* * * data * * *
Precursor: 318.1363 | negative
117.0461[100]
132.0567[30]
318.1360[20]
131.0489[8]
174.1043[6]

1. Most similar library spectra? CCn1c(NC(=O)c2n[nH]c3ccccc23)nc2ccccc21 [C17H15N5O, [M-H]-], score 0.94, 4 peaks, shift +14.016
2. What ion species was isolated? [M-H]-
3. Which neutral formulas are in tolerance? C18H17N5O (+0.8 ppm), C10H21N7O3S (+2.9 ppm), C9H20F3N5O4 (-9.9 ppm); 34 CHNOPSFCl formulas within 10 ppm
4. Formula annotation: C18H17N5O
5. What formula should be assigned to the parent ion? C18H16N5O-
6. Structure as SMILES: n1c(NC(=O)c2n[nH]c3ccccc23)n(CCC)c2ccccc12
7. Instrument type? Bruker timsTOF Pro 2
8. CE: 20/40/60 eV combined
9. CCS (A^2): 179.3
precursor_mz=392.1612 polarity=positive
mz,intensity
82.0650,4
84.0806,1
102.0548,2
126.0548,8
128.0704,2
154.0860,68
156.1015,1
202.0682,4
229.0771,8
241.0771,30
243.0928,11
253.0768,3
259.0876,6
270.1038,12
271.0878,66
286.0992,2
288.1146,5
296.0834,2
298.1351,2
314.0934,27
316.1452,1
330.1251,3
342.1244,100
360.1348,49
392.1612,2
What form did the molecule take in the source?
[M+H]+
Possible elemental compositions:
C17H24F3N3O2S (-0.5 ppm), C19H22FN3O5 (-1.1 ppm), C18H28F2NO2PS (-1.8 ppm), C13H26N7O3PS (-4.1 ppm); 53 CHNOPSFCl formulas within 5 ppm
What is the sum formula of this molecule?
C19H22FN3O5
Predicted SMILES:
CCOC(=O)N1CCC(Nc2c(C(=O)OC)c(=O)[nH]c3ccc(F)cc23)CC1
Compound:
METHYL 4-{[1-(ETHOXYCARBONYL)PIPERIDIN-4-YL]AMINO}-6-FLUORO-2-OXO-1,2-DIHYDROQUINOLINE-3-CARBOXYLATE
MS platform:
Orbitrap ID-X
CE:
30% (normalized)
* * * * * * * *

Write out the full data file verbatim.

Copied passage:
Precursor: 318.1363 | negative
117.0461[100]
132.0567[30]
318.1360[20]
131.0489[8]
174.1043[6]

1. Most similar library spectra? CCn1c(NC(=O)c2n[nH]c3ccccc23)nc2ccccc21 [C17H15N5O, [M-H]-], score 0.94, 4 peaks, shift +14.016
2. What ion species was isolated? [M-H]-
3. Which neutral formulas are in tolerance? C18H17N5O (+0.8 ppm), C10H21N7O3S (+2.9 ppm), C9H20F3N5O4 (-9.9 ppm); 34 CHNOPSFCl formulas within 10 ppm
4. Formula annotation: C18H17N5O
5. What formula should be assigned to the parent ion? C18H16N5O-
6. Structure as SMILES: n1c(NC(=O)c2n[nH]c3ccccc23)n(CCC)c2ccccc12
7. Instrument type? Bruker timsTOF Pro 2
8. CE: 20/40/60 eV combined
9. CCS (A^2): 179.3
precursor_mz=392.1612 polarity=positive
mz,intensity
82.0650,4
84.0806,1
102.0548,2
126.0548,8
128.0704,2
154.0860,68
156.1015,1
202.0682,4
229.0771,8
241.0771,30
243.0928,11
253.0768,3
259.0876,6
270.1038,12
271.0878,66
286.0992,2
288.1146,5
296.0834,2
298.1351,2
314.0934,27
316.1452,1
330.1251,3
342.1244,100
360.1348,49
392.1612,2
What form did the molecule take in the source?
[M+H]+
Possible elemental compositions:
C17H24F3N3O2S (-0.5 ppm), C19H22FN3O5 (-1.1 ppm), C18H28F2NO2PS (-1.8 ppm), C13H26N7O3PS (-4.1 ppm); 53 CHNOPSFCl formulas within 5 ppm
What is the sum formula of this molecule?
C19H22FN3O5
Predicted SMILES:
CCOC(=O)N1CCC(Nc2c(C(=O)OC)c(=O)[nH]c3ccc(F)cc23)CC1
Compound:
METHYL 4-{[1-(ETHOXYCARBONYL)PIPERIDIN-4-YL]AMINO}-6-FLUORO-2-OXO-1,2-DIHYDROQUINOLINE-3-CARBOXYLATE
MS platform:
Orbitrap ID-X
CE:
30% (normalized)